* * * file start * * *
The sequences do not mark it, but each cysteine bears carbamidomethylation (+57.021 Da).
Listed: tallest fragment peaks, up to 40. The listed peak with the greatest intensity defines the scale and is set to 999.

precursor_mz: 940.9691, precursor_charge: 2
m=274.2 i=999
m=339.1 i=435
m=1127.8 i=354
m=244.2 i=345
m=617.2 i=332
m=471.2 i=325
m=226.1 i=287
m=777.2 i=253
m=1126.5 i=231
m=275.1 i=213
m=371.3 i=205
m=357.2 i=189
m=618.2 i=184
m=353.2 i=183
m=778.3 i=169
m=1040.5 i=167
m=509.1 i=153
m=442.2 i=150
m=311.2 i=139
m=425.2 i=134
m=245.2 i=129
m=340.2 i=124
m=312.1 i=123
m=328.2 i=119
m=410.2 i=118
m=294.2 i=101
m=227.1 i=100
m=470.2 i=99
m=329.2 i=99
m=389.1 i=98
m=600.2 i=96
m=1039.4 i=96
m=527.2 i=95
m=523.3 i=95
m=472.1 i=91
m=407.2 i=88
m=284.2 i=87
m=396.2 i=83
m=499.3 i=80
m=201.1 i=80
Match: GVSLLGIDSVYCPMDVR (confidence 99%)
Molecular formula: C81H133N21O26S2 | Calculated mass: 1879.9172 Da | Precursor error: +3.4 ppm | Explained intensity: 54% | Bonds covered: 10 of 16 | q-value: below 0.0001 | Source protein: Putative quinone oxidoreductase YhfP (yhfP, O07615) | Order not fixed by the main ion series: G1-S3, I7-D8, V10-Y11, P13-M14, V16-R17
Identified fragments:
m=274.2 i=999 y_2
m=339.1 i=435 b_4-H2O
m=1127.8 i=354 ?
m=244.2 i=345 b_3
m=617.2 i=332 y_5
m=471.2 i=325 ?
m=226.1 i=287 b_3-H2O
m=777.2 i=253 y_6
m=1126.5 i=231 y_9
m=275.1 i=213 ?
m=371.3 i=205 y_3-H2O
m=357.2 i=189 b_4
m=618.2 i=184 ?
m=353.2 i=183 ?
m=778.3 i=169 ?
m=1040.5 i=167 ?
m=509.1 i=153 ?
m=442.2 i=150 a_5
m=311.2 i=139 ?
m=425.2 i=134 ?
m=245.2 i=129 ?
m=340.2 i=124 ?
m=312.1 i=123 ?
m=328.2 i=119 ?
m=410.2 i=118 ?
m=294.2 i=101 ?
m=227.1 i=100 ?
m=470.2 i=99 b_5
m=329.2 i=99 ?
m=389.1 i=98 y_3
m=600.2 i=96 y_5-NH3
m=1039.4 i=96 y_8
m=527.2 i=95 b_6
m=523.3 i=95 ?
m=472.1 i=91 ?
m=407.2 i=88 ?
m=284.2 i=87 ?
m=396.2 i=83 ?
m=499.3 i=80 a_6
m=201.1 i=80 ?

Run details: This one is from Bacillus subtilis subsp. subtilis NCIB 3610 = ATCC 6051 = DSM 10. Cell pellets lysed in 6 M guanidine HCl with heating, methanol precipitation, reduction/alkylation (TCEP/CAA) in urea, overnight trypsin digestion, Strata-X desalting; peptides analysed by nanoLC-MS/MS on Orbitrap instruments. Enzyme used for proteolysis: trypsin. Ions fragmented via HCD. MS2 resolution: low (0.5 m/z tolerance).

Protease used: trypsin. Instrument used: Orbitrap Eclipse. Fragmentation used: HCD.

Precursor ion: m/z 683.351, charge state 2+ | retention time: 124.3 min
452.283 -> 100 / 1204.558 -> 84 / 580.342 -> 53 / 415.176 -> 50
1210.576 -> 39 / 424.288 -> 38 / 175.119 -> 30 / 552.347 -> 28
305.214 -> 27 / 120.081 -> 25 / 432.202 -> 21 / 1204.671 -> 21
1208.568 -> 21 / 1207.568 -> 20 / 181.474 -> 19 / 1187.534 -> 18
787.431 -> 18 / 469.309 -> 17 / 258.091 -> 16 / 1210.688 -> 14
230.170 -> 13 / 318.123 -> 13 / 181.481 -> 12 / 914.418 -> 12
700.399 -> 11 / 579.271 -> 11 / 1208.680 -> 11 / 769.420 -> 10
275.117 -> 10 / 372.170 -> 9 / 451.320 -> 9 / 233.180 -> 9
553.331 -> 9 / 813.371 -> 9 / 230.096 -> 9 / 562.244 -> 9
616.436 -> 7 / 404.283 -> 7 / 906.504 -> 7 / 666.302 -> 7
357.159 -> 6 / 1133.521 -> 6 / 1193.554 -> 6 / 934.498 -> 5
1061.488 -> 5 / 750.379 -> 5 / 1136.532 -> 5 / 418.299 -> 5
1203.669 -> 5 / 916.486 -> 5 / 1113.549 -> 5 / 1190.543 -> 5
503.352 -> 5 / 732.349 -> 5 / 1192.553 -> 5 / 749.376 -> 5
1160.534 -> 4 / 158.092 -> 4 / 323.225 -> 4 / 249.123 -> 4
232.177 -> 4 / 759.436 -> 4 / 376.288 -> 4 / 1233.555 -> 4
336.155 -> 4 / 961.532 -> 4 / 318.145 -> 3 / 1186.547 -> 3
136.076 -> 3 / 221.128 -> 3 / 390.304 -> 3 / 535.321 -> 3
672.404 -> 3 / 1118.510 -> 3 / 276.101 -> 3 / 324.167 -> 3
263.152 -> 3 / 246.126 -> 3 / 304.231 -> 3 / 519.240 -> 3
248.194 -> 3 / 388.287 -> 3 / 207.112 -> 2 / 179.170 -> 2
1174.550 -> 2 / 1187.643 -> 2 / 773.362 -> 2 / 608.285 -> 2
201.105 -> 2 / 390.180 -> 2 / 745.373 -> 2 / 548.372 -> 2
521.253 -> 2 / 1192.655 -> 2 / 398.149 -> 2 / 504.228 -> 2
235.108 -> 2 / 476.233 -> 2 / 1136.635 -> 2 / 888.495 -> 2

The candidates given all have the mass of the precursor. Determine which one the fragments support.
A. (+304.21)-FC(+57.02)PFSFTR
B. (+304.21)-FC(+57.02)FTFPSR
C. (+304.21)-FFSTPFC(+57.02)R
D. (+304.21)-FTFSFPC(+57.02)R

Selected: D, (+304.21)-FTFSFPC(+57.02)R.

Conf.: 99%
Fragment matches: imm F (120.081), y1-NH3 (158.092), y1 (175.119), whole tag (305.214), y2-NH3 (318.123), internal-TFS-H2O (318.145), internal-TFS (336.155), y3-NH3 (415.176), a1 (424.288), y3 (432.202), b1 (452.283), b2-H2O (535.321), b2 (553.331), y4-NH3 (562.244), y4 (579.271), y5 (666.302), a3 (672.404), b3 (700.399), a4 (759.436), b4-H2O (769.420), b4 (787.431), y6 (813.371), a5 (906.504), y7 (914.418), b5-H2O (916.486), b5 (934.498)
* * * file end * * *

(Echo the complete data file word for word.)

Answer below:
The sequences do not mark it, but each cysteine bears carbamidomethylation (+57.021 Da).
Listed: tallest fragment peaks, up to 40. The listed peak with the greatest intensity defines the scale and is set to 999.

precursor_mz: 940.9691, precursor_charge: 2
m=274.2 i=999
m=339.1 i=435
m=1127.8 i=354
m=244.2 i=345
m=617.2 i=332
m=471.2 i=325
m=226.1 i=287
m=777.2 i=253
m=1126.5 i=231
m=275.1 i=213
m=371.3 i=205
m=357.2 i=189
m=618.2 i=184
m=353.2 i=183
m=778.3 i=169
m=1040.5 i=167
m=509.1 i=153
m=442.2 i=150
m=311.2 i=139
m=425.2 i=134
m=245.2 i=129
m=340.2 i=124
m=312.1 i=123
m=328.2 i=119
m=410.2 i=118
m=294.2 i=101
m=227.1 i=100
m=470.2 i=99
m=329.2 i=99
m=389.1 i=98
m=600.2 i=96
m=1039.4 i=96
m=527.2 i=95
m=523.3 i=95
m=472.1 i=91
m=407.2 i=88
m=284.2 i=87
m=396.2 i=83
m=499.3 i=80
m=201.1 i=80
Match: GVSLLGIDSVYCPMDVR (confidence 99%)
Molecular formula: C81H133N21O26S2 | Calculated mass: 1879.9172 Da | Precursor error: +3.4 ppm | Explained intensity: 54% | Bonds covered: 10 of 16 | q-value: below 0.0001 | Source protein: Putative quinone oxidoreductase YhfP (yhfP, O07615) | Order not fixed by the main ion series: G1-S3, I7-D8, V10-Y11, P13-M14, V16-R17
Identified fragments:
m=274.2 i=999 y_2
m=339.1 i=435 b_4-H2O
m=1127.8 i=354 ?
m=244.2 i=345 b_3
m=617.2 i=332 y_5
m=471.2 i=325 ?
m=226.1 i=287 b_3-H2O
m=777.2 i=253 y_6
m=1126.5 i=231 y_9
m=275.1 i=213 ?
m=371.3 i=205 y_3-H2O
m=357.2 i=189 b_4
m=618.2 i=184 ?
m=353.2 i=183 ?
m=778.3 i=169 ?
m=1040.5 i=167 ?
m=509.1 i=153 ?
m=442.2 i=150 a_5
m=311.2 i=139 ?
m=425.2 i=134 ?
m=245.2 i=129 ?
m=340.2 i=124 ?
m=312.1 i=123 ?
m=328.2 i=119 ?
m=410.2 i=118 ?
m=294.2 i=101 ?
m=227.1 i=100 ?
m=470.2 i=99 b_5
m=329.2 i=99 ?
m=389.1 i=98 y_3
m=600.2 i=96 y_5-NH3
m=1039.4 i=96 y_8
m=527.2 i=95 b_6
m=523.3 i=95 ?
m=472.1 i=91 ?
m=407.2 i=88 ?
m=284.2 i=87 ?
m=396.2 i=83 ?
m=499.3 i=80 a_6
m=201.1 i=80 ?

Run details: This one is from Bacillus subtilis subsp. subtilis NCIB 3610 = ATCC 6051 = DSM 10. Cell pellets lysed in 6 M guanidine HCl with heating, methanol precipitation, reduction/alkylation (TCEP/CAA) in urea, overnight trypsin digestion, Strata-X desalting; peptides analysed by nanoLC-MS/MS on Orbitrap instruments. Enzyme used for proteolysis: trypsin. Ions fragmented via HCD. MS2 resolution: low (0.5 m/z tolerance).

Protease used: trypsin. Instrument used: Orbitrap Eclipse. Fragmentation used: HCD.

Precursor ion: m/z 683.351, charge state 2+ | retention time: 124.3 min
452.283 -> 100 / 1204.558 -> 84 / 580.342 -> 53 / 415.176 -> 50
1210.576 -> 39 / 424.288 -> 38 / 175.119 -> 30 / 552.347 -> 28
305.214 -> 27 / 120.081 -> 25 / 432.202 -> 21 / 1204.671 -> 21
1208.568 -> 21 / 1207.568 -> 20 / 181.474 -> 19 / 1187.534 -> 18
787.431 -> 18 / 469.309 -> 17 / 258.091 -> 16 / 1210.688 -> 14
230.170 -> 13 / 318.123 -> 13 / 181.481 -> 12 / 914.418 -> 12
700.399 -> 11 / 579.271 -> 11 / 1208.680 -> 11 / 769.420 -> 10
275.117 -> 10 / 372.170 -> 9 / 451.320 -> 9 / 233.180 -> 9
553.331 -> 9 / 813.371 -> 9 / 230.096 -> 9 / 562.244 -> 9
616.436 -> 7 / 404.283 -> 7 / 906.504 -> 7 / 666.302 -> 7
357.159 -> 6 / 1133.521 -> 6 / 1193.554 -> 6 / 934.498 -> 5
1061.488 -> 5 / 750.379 -> 5 / 1136.532 -> 5 / 418.299 -> 5
1203.669 -> 5 / 916.486 -> 5 / 1113.549 -> 5 / 1190.543 -> 5
503.352 -> 5 / 732.349 -> 5 / 1192.553 -> 5 / 749.376 -> 5
1160.534 -> 4 / 158.092 -> 4 / 323.225 -> 4 / 249.123 -> 4
232.177 -> 4 / 759.436 -> 4 / 376.288 -> 4 / 1233.555 -> 4
336.155 -> 4 / 961.532 -> 4 / 318.145 -> 3 / 1186.547 -> 3
136.076 -> 3 / 221.128 -> 3 / 390.304 -> 3 / 535.321 -> 3
672.404 -> 3 / 1118.510 -> 3 / 276.101 -> 3 / 324.167 -> 3
263.152 -> 3 / 246.126 -> 3 / 304.231 -> 3 / 519.240 -> 3
248.194 -> 3 / 388.287 -> 3 / 207.112 -> 2 / 179.170 -> 2
1174.550 -> 2 / 1187.643 -> 2 / 773.362 -> 2 / 608.285 -> 2
201.105 -> 2 / 390.180 -> 2 / 745.373 -> 2 / 548.372 -> 2
521.253 -> 2 / 1192.655 -> 2 / 398.149 -> 2 / 504.228 -> 2
235.108 -> 2 / 476.233 -> 2 / 1136.635 -> 2 / 888.495 -> 2

The candidates given all have the mass of the precursor. Determine which one the fragments support.
A. (+304.21)-FC(+57.02)PFSFTR
B. (+304.21)-FC(+57.02)FTFPSR
C. (+304.21)-FFSTPFC(+57.02)R
D. (+304.21)-FTFSFPC(+57.02)R

Selected: D, (+304.21)-FTFSFPC(+57.02)R.

Conf.: 99%
Fragment matches: imm F (120.081), y1-NH3 (158.092), y1 (175.119), whole tag (305.214), y2-NH3 (318.123), internal-TFS-H2O (318.145), internal-TFS (336.155), y3-NH3 (415.176), a1 (424.288), y3 (432.202), b1 (452.283), b2-H2O (535.321), b2 (553.331), y4-NH3 (562.244), y4 (579.271), y5 (666.302), a3 (672.404), b3 (700.399), a4 (759.436), b4-H2O (769.420), b4 (787.431), y6 (813.371), a5 (906.504), y7 (914.418), b5-H2O (916.486), b5 (934.498)